Even just asking the question “Why?” can work wonders. Repeated use of “Why?” helps you peel away the layers of (mis)information so you get to the crux of the matter. It is so simple to do. However don’t overdo it as people will not be quick to volunteer a comment if they know they are going to be questioned about it.

As ever, balance is important. One way to break up the questions is to go for a period without a question, just record what is being said. Then summarise the input and sprinkle it with a few pertinent questions. Alternatively ask some questions first in order to get the participants thinking from different perspectives and record the outcome.

When you are trying to get the participants to share their thoughts, to be creative or to think about new things, short brainstorming sessions are ideal for recording thoughts, ideas, opinions and suggestions

Once the initial Intellectual Harvesting is complete I walk through the map to summarize what they have said. This gives them an opportunity to discuss areas that they consider require to be amended/discussed further. It gives them a chance to make sense of what has been recorded.
The walkthrough recounts what has been said, rather than my interpretation of what was said – keeps me neutral.

Outcome Generation
The Intellectual Harvesting information is then used as the basis for creating the agreed outcomes. I get them to use categories in the Intellectual Harvesting map to help them identify the key areas and prioritise them, to separate the wheat from the chaff. Then they can filter the information to focus on a specific aspect.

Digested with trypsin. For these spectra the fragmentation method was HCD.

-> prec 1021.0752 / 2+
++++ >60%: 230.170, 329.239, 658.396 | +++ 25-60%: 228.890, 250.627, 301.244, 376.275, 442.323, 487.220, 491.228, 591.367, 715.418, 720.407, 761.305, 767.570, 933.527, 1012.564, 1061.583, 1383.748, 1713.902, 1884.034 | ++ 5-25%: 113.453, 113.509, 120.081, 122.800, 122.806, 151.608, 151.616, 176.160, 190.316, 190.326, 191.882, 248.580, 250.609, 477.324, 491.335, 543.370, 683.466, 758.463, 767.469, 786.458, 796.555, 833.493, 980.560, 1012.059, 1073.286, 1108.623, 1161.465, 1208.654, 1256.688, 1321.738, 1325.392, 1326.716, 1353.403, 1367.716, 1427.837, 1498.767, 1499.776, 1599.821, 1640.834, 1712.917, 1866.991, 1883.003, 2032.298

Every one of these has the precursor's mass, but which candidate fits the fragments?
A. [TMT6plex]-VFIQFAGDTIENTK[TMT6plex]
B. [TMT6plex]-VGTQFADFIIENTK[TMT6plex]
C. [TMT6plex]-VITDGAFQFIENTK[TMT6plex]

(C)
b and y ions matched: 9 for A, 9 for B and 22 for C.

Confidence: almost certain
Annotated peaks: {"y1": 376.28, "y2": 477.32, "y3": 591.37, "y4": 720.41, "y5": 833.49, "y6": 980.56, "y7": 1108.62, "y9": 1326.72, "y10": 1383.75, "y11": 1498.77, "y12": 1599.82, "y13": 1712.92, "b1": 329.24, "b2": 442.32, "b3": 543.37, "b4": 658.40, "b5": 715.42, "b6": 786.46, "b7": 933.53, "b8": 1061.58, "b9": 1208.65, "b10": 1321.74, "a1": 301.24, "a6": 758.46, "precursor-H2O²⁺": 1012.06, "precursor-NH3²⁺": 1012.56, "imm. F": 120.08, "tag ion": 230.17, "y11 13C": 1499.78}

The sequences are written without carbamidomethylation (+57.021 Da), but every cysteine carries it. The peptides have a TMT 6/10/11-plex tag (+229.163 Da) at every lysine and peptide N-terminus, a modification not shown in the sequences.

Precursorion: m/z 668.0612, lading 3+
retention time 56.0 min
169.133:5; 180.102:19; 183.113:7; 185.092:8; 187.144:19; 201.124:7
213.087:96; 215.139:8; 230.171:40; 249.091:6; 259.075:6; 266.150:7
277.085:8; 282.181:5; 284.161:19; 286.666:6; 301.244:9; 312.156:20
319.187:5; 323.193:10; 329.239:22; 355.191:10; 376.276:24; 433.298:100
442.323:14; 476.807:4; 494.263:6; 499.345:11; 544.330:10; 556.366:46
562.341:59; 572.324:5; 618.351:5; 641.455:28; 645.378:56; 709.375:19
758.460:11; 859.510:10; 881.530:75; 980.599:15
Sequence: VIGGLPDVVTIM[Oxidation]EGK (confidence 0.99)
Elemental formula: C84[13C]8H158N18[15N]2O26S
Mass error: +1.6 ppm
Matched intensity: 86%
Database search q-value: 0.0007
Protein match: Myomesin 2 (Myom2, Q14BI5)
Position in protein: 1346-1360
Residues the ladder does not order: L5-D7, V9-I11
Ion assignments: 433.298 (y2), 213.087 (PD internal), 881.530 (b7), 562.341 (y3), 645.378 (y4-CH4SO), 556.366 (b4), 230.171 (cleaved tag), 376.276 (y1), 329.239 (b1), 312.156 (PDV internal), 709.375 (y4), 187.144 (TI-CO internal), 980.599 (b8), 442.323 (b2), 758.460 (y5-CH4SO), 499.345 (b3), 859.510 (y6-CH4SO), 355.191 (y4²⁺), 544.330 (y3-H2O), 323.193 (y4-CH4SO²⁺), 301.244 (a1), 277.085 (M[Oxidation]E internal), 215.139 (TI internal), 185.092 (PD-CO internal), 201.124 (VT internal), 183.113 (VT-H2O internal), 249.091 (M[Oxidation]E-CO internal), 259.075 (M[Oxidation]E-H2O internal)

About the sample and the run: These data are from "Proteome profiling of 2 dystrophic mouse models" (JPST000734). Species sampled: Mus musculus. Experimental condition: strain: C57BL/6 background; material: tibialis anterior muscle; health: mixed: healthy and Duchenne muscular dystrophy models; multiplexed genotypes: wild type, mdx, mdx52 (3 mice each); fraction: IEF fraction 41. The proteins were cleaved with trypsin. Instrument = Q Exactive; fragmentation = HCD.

Again the use of questions and short brainstorming sessions can help the participants develop the outcomes. I often use the Timer feature to initially limit the brainstorming sessions and focus the minds


But always remember that the participants are the experts, the idea generators. You are there to facilitate them in these roles, not to give your opinion or recount your own experience in this matter. It’s much better to get them to arrive at the solution. Perhaps open a new avenue of thought with “Have you considered…..?”

 
They develop the outcomes whilst I facilitate and record their discussions. When they are finished, I again walk them through the maps to reaffirm their consensus on the outcome.

Closeout
Having agreed the outcome, I get them to discuss and agree what is to happen with the outcomes and who will do what after the meeting. Agreed actions are added to the map, with the people responsible (Resource), description of activity (Note) and timescales (Task) information recorded.
So that’s my approach to facilitation.
• Orientation – starting from a common point to create agreed outcomes
• Intellectual Harvesting – recording the knowledge and thoughts of the participants
• Outcome Generation – generating and agreeing the outcomes
• Closeout – creating an action plan

I hope you found this article of interest. As ever, if you have any comments or queries please don’t hesitate to ask Gordon.

PS: I’ve been using the new question lists and brainstorming features in MindGenius 4.


It’s useful that you can brainstorm away from the map environment as it can give the activity a less structured, more creative feel. Also the fact that the participants can be prompted from question lists and their responses automatically linked to the question stimulating the response so the recorded ideas can be later displayed as a question centric map adds significantly to my box of facilitation tools.